At the age of 2, a serious infection nearly killed the little boy and required the amputation of his extremities. Two years later, Zion needed a kidney transplant and received an organ from his mother.

Despite this difficult start, Zion thrived. He was fitted with prosthetic feet and managed well without hands, learning to feed himself, write and even play video games.

Heartache to history

In July 2015, Zion, now 8, became a pioneer: he was the first child in the world to receive a double hand transplant.

Organ transplants are usually reserved for life-threatening situations. After surgery, recipients must take immunosuppressant drugs for the rest of their lives, which can cause serious complications. But Zion was already taking these medications so his body wouldn’t reject his transplanted kidney.

Doctors at The Children’s Hospital of Philadelphia (CHOP) followed Zion for nearly two years to determine if he was a candidate for transplantation. His mother, Pattie Ray, consulted with surgeons about the risks to her son, but ultimately, she says it was up to Zion whether he went through with the procedure.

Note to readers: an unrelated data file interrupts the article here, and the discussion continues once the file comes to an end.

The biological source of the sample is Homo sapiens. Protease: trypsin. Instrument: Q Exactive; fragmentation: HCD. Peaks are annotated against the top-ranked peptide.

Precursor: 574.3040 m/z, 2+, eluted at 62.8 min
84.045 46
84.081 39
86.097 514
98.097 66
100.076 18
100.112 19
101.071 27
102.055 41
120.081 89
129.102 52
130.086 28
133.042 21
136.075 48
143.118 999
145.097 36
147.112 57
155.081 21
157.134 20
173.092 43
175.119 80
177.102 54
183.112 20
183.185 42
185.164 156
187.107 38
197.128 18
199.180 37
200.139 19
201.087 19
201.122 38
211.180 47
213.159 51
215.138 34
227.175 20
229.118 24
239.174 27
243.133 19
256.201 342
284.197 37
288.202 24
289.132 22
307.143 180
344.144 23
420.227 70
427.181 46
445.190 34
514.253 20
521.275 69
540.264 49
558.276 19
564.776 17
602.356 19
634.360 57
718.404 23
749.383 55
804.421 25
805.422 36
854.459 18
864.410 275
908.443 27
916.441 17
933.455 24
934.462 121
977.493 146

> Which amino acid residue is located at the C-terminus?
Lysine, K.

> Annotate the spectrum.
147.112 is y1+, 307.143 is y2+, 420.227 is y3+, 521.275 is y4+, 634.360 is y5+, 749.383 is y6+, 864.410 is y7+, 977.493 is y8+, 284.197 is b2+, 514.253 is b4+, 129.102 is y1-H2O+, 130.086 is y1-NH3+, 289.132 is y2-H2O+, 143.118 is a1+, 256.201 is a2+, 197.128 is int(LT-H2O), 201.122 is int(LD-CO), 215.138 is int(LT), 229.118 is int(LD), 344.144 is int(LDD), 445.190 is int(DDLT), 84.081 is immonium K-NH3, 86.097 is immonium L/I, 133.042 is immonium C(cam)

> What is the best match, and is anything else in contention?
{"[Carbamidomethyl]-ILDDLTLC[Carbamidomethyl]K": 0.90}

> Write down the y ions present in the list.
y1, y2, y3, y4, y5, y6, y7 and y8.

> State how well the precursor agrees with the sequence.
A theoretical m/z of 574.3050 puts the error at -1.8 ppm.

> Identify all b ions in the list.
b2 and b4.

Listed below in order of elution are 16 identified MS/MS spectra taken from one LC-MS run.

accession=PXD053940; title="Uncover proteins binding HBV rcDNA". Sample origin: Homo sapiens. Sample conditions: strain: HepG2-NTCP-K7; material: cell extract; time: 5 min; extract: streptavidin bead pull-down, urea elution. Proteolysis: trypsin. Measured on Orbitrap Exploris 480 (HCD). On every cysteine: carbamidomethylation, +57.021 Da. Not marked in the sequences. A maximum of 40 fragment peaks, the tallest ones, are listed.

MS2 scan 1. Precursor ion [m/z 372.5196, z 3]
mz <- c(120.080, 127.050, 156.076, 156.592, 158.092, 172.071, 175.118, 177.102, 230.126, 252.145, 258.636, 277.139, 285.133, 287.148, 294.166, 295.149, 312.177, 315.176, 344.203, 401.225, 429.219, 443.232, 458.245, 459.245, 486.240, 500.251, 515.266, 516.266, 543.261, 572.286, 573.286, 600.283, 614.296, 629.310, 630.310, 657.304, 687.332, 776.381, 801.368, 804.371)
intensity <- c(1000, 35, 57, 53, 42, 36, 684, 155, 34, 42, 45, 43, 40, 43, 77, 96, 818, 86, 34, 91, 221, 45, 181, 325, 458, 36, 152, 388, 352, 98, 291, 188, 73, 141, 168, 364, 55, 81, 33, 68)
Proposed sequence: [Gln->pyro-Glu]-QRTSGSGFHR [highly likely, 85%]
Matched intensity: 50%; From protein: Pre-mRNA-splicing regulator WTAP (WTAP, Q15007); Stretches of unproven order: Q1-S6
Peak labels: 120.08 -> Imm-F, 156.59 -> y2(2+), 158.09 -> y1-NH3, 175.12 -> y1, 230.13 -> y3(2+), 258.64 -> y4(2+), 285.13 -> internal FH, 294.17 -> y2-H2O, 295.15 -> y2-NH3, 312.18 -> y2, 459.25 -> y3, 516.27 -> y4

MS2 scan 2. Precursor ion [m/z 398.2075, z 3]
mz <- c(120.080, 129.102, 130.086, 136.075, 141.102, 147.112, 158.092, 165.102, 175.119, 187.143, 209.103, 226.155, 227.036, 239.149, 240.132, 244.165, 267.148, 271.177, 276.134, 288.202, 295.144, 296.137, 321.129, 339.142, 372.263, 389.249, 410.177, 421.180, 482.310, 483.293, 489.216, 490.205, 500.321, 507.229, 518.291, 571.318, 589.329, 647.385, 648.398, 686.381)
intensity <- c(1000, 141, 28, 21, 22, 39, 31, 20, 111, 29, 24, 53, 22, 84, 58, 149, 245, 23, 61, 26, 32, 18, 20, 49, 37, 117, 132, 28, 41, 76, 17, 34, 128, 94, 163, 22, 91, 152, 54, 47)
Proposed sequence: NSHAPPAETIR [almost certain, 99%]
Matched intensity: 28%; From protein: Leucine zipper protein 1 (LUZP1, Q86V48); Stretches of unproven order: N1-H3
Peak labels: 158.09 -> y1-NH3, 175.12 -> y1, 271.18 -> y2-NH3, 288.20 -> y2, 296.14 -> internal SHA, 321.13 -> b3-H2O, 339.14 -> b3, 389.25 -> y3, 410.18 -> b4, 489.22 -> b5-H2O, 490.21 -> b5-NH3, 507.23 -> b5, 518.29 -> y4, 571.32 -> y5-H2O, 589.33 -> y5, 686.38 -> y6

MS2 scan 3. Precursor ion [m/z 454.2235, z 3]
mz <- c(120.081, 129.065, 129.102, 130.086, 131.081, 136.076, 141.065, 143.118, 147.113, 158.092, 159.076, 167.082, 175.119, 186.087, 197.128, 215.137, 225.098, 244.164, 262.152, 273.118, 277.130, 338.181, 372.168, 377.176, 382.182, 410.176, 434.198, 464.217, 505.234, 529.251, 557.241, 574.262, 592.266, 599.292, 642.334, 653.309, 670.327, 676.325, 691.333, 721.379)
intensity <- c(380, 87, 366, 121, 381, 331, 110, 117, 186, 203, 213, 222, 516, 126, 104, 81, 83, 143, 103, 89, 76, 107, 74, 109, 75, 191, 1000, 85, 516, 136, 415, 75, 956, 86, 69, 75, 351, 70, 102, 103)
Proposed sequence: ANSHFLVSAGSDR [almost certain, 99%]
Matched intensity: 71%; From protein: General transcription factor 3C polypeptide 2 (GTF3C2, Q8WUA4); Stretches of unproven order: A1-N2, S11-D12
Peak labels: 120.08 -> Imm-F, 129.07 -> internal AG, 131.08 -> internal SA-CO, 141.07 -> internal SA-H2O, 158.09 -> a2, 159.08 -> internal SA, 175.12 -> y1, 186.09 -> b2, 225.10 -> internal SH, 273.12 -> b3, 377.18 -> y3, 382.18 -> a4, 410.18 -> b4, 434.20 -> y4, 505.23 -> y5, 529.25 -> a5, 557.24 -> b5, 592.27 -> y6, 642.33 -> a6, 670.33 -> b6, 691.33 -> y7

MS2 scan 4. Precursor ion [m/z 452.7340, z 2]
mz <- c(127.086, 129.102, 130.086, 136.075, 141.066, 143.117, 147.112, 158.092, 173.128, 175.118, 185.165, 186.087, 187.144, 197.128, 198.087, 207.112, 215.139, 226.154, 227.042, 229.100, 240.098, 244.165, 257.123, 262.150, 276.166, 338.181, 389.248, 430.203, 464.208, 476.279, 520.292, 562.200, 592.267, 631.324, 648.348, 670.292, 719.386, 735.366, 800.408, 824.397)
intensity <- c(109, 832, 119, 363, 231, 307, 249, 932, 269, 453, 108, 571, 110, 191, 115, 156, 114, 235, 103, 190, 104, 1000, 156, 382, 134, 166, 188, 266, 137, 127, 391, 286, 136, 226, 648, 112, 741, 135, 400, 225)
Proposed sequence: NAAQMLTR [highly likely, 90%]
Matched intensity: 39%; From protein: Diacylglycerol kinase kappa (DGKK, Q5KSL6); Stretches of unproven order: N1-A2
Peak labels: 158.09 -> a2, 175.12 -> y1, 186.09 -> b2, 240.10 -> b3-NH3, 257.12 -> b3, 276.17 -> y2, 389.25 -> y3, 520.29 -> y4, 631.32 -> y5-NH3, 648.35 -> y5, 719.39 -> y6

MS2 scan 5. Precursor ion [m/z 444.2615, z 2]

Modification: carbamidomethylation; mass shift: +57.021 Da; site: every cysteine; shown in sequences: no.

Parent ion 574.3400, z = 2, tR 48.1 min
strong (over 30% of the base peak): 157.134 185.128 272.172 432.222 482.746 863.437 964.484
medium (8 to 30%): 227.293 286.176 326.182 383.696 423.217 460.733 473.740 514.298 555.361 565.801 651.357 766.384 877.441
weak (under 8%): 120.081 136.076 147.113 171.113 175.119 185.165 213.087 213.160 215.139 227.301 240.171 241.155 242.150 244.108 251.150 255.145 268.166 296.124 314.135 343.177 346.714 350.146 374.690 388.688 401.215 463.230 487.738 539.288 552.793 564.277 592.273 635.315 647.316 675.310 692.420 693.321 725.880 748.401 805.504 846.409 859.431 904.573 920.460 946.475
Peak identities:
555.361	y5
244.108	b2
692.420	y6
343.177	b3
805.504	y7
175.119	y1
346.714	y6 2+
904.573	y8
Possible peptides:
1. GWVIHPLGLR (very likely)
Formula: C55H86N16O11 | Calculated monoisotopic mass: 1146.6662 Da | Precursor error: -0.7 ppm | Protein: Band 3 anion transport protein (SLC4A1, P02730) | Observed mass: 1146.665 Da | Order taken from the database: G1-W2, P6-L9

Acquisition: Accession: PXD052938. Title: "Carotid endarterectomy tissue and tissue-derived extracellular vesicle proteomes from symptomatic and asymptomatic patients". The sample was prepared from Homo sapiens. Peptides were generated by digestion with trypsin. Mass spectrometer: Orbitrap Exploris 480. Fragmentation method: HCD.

Zion had no doubts: he wanted the chance to have new hands.

STRONGER THAN YESTERDAY: In daily sessions with physical and occupational therapists, Zion is gaining movement and strength in each hand while learning to pick up and hold objects.

Patient’s patience

Even after the decision was made, much uncertainty remained; the operation was dependent on finding a donor of the correct gender, size, skin color and blood type. In the meantime, a huge team of doctors and nurses rehearsed every step of the complex procedure multiple times.

Only three months after Zion was put on the organ waiting list, it happened: A generous donor’s family agreed to the hand donation. The surgical team at CHOP worked through the night, attaching bones with steel plates, connecting blood vessels and nerves with sutures thinner than a human hair, attaching muscles and tendons and sewing the skin together.

With the surgery successfully completed, Zion now faces a long road of challenging physical and occupational therapy to gain use of his new limbs. But this resilient child is ready. Before the transplant, he said: “When I get those hands, I will be proud of what hands I get.” And today he is.